Royal Navy Indoor Rowing Team set for competition on multiple fronts this weekend

The Royal Navy will send a 20-strong squad to the English Indoor Rowing Championships on Sunday, with team manager Paul Winton also competing at the European Championships on Saturday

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Royal Navy rowers with GB coach Jurgen Grobler at BRIC16 (Naomi Baker)

Attend an indoor rowing competition around the world and the chances are you’ll come across a strong contingent from the Royal Navy. Indeed, the Navy indoor rowing team will be competing on two fronts this weekend, with athletes at both the European and English Indoor Rowing Championships on Saturday and Sunday.

Team manager Paul Winton will be the sole team representative taking to the machine in Paris on Saturday and he, along with over 20 other Navy men and women, will descend on the Manchester Velodrome for the English Championships the following day.

“The Navy is relatively strong in indoor rowing in terms of performance, especially in age-group competitions,” said Winton, who served in the Royal Navy for 35 years. “This is the strongest squad we’ve ever had. Within the Navy we’ve got an Indoor Rowing Performance Programme, which is coached and guided by Ollie Osborne, who was previously a 6.06 minute 2k rower at age 30+.

“We’ve been involved in indoor rowing for quite some time now, so you get to compete against some of the big hitters, like Graham Benton, Fitness Matters, Sub-7 and all those people. We like to think everyone is integrated in the indoor rowing community in the UK. We tend to have a reasonably sizeable team at all the competitions.”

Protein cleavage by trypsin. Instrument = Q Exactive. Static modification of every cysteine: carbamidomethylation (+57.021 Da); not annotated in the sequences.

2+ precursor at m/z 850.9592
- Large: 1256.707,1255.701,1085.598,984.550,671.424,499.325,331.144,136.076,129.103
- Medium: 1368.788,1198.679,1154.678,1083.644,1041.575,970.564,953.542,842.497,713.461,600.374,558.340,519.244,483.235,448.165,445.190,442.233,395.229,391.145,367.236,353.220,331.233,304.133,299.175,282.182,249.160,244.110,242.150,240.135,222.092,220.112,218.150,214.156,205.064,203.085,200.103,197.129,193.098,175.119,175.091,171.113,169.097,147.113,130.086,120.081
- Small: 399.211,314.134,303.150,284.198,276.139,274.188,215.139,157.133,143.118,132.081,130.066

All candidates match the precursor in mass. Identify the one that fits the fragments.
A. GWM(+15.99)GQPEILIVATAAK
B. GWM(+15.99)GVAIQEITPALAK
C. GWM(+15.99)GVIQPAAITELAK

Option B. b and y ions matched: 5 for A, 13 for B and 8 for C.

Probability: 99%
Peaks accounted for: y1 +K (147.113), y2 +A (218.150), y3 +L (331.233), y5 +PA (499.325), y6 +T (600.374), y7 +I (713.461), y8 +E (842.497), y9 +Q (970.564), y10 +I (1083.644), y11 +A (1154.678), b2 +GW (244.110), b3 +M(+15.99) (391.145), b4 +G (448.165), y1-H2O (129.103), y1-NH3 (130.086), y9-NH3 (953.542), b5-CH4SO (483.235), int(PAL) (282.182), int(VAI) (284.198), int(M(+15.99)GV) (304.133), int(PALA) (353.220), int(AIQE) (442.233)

With at least one rowing machine provided on each boat and submarine in the Naval fleet, indoor rowing has become a popular pursuit among service personnel, with the confines of the vessels limiting the scope of fitness training while at sea.

Paul Nash (left) and Collin Leiba (right) won silver and bronze at BRIC16 (Naomi Baker)

It’s not only in Europe where the Navy rowers are battling for glory, with Winton taking a 16-strong team to the Crash B Sprints in Boston, USA, on 12 February – an event regarded by many as the World Championships for indoor rowing.

Sixty-year-old Winton has undergone two hip replacements since 2014, but has set himself an ambitious target for the Paris competition before heading up to Manchester for Sunday’s event.

“Indoor rowing enabled me to stay competitive in sport – it gave me that escape and allowed me to stay fit,” he said. “I got back quite quickly because rowing is non-impactive and non-weight bearing. I do get a couple of niggles and I’m not back to where I was, but I’m getting a bit older now as well.

“I haven’t been sub-seven over 2k since my second hip replacement. I’ve been improving, so I’m hoping to go sub-seven or very close in Paris. I am intending to race in Manchester the following day and hope to be in the mix.”

Want to improve your indoor rowing technique? Visit our dedicated indoor rowing pages to learn how to get the most out of every stroke.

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